a second half mirror for transmitting the polarized light beams emitted from said second laser oscillators;
a second electro-optical crystal driven by a voltage for modulating the phase of light emitted from said second laser oscillators;
a second polarization plane conserving optical fiber through which light given from said second electro-optical crystal is made to go out to a transformable side of the object and through which reflected light from the object side is made to go out to the second electro-optical crystal side;
a second 1/4 wavelength plate located between the object and the object side end portion of said first polarization plane conserving optical fiber;
a second beam splitter by which reflected light from the first electro-optical crystal side end portion of said second polarization plane conserving optical fiber is split into two correspondingly to the wavelengths;
a third polarization beam splitter by which reflected light of one of the wavelengths extracted by said second beam splitter is split into two by polarization planes;
a fourth polarization beam splitter by which reflected light of the other wavelength extracted by said second beam splitter is split into two by polarization planes;
second means for detecting voltages, applied to said second electro-optical crystal, at which one of a maximum value, a minimum value, and an average value of a maximum value and a minimum value of intensity of light beams extracted by said third and fourth polarization beam splitters is obtained and for obtaining the applied voltages and a difference between said applied voltages;
second displacement quantity calculating means for calculating the quantity of displacement of the object on the basis of the difference between said applied voltages obtained by said second calculating means; and
third means for calculating pressure acting on said object on the basis of calculated values from said first and second displacement quantity calculating means.
13. An apparatus for measuring a physical quantity of an object according to claim 1, further comprising:
a frame for covering and holding said object;
input-output light guiding means which is arranged in said frame so as to make measuring light be incident into said object through said 1/4 wavelength plate and so as to make light reflected by said object go out from said input-output light guiding means; and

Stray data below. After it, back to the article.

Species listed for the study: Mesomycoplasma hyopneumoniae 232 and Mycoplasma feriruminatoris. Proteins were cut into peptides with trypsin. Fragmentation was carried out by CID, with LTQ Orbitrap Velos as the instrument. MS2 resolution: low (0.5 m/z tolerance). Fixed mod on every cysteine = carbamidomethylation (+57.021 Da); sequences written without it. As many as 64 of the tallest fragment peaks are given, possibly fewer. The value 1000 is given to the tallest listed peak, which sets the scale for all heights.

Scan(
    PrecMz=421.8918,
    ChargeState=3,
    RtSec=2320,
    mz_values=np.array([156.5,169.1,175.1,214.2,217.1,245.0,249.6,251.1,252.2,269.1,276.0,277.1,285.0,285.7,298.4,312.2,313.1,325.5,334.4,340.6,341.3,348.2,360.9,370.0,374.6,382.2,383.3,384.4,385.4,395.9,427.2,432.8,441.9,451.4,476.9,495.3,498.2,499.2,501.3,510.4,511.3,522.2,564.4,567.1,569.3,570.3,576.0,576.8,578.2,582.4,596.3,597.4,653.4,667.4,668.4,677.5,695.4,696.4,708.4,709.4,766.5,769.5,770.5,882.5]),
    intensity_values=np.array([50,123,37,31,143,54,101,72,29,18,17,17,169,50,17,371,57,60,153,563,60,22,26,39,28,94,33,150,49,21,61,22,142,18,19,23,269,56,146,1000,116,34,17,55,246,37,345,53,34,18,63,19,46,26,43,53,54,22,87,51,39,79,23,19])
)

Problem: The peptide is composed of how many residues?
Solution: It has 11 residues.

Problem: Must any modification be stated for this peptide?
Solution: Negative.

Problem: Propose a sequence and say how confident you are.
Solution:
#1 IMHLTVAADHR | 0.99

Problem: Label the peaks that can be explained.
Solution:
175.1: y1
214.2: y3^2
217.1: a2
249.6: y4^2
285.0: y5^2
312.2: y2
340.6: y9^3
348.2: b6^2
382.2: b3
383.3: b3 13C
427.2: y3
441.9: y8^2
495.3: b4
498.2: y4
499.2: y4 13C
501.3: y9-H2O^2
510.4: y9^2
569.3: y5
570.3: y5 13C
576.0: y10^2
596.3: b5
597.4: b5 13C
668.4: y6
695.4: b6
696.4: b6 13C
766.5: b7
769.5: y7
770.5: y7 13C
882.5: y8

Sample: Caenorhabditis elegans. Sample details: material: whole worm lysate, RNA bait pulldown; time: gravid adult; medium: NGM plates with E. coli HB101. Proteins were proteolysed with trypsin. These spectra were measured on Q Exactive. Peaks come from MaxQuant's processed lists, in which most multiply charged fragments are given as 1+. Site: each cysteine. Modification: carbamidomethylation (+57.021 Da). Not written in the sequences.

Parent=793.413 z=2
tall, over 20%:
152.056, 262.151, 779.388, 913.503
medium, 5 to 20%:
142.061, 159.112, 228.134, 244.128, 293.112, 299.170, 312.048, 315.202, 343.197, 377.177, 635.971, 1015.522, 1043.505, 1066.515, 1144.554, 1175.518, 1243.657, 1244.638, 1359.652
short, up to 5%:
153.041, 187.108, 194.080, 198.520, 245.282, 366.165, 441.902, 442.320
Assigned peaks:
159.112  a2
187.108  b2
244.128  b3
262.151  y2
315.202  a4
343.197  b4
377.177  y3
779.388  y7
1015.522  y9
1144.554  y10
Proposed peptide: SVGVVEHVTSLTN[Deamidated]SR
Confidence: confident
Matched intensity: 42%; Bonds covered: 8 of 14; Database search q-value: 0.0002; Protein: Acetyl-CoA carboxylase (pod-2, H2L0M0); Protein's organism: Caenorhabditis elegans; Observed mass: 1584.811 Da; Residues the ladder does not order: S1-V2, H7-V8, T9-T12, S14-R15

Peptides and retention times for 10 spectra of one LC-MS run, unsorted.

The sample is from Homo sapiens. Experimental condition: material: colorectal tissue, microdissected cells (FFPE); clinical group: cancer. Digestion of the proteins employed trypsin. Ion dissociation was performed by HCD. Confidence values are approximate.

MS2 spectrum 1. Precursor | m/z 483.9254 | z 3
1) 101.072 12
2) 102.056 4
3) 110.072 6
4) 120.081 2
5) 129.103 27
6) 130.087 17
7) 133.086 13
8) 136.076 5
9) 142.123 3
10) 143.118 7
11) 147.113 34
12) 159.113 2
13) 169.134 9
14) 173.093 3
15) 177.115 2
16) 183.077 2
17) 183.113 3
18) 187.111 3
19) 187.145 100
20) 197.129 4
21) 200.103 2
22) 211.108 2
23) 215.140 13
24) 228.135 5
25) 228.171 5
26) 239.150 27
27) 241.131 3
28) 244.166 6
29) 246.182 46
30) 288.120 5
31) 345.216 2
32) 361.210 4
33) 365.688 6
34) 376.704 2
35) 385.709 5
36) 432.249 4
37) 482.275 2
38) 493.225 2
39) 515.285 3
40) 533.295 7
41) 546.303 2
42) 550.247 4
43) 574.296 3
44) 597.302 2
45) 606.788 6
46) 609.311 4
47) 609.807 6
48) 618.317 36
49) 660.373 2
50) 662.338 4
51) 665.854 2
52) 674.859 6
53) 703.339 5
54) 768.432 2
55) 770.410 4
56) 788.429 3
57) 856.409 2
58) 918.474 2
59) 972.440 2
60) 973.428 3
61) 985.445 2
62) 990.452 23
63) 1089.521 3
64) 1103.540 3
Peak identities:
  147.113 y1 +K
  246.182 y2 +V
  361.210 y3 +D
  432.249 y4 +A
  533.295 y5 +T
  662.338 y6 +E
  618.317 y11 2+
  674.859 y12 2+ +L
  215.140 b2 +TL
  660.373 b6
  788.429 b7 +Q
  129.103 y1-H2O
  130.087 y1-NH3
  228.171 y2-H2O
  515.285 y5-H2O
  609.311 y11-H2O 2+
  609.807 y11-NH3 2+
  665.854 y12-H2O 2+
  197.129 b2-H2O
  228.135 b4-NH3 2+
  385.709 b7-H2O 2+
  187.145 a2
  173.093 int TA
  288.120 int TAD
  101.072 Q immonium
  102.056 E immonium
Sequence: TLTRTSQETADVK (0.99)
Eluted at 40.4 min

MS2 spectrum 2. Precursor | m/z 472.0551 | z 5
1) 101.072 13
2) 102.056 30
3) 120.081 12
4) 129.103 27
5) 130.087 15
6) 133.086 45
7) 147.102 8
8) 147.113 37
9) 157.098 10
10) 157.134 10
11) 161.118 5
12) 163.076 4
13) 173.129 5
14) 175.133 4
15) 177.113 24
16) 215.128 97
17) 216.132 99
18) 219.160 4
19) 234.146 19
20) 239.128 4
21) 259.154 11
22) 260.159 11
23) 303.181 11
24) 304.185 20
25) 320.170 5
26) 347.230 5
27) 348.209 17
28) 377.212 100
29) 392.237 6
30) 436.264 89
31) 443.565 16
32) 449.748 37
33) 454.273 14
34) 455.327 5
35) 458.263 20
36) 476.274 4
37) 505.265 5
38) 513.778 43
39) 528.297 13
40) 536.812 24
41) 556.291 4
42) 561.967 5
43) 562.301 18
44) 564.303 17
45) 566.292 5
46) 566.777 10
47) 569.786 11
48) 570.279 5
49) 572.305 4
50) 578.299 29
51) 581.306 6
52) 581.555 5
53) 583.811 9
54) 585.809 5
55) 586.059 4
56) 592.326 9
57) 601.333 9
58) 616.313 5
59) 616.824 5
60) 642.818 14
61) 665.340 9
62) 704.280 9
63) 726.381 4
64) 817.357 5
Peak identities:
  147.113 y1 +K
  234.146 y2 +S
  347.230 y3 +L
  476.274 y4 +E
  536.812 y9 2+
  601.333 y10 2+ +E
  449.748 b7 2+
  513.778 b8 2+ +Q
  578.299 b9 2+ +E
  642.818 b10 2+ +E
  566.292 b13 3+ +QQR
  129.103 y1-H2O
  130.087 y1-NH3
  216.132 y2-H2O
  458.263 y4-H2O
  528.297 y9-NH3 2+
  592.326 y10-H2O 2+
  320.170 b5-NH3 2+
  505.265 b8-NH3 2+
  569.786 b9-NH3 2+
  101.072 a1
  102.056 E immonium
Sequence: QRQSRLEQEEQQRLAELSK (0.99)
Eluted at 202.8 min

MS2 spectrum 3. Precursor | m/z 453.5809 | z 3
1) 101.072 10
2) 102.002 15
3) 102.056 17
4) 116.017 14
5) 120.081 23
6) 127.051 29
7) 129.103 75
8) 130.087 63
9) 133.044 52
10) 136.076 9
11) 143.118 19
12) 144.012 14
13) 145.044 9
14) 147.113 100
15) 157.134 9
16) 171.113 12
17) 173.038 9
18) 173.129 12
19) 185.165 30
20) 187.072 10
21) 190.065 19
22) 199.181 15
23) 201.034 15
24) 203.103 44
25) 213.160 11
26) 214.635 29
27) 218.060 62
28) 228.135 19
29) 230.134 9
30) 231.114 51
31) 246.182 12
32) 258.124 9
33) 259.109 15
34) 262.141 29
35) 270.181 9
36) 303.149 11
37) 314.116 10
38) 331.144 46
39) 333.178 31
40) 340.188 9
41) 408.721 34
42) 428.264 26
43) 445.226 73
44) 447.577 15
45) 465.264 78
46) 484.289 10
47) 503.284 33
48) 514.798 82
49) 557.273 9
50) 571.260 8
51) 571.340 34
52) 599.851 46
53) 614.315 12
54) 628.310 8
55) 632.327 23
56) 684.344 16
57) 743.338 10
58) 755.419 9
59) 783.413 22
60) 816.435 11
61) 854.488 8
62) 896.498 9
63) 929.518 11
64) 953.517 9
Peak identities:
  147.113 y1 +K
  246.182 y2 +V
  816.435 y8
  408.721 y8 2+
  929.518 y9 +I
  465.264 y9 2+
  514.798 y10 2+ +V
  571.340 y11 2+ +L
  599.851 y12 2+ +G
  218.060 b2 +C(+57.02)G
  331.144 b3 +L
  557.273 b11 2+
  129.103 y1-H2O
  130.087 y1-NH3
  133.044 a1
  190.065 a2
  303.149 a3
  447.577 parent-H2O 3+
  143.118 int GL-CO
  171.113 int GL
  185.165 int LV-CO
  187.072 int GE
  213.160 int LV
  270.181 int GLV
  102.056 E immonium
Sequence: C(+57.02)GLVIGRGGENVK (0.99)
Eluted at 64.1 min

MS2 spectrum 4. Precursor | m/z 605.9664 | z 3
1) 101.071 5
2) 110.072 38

an optical fiber mounting portion which is arranged in said frame so that an end portion of said polarization plane conserving optical fiber is disposed so as to be opposite to said input-output light guiding means.
14. An apparatus for measuring a physical quantity of an object according to claim 12, further comprising:
a frame for covering and holding said object;
input-output light guiding means which is arranged in said frame so as to make measuring light be incident into a transformation portion of said object through said first 1/4 wavelength plate and so as to make light reflected by said object go out from said input-output light guiding means; and
second input-output light guiding means which is arranged in said frame so as to make measuring light be incident into a non-transformation portion, acting as a reference face, of said object through said second 1/4 wavelength plate and so as to make light reflected by said reference face of said object go out from second input-output light guiding means;
a first optical fiber mounting portion which is arranged in said frame so that an end portion of said first polarization plane conserving optical fiber is arranged so as to be opposite to said first input-output light guiding means; and
a second optical fiber mounting portion which is arranged in said frame so that an end portion of said second polarization plane conserving optical fiber is arranged so as to be opposite to said second input-output light guiding means.
15. An apparatus for measuring a physical quantity of an object according to claim 1, further comprising:
a frame for holding said object;
a birefringent body having one end joined with said 1/4 wavelength plate;
input-output light guiding means which is arranged in said frame so as to make measurement light be incident into said object from said birefringent body through said 1/4 wavelength plate and so as to make light reflected by said object go out from said input-output light guiding means; and
an optical fiber mounting portion which is arranged in said frame so that an end portion of said polarization plane conserving optical fiber is arranged so as to be opposite to said input-output light guiding means.
16. An apparatus for measuring a physical quantity of an object according to claim 1, further comprising:
a frame for holding said object;
input-output light guiding means which is arranged in said frame so as to make measurement light be incident into said object through said 1/4 wavelength plate and so as to make light reflected by said object go out from said input-output light guiding means; and
an optical fiber mounting portion which is arranged in said frame so that an end portion of said polarization plane conserving optical fiber is arranged so as to be opposite to said input-output light guiding means.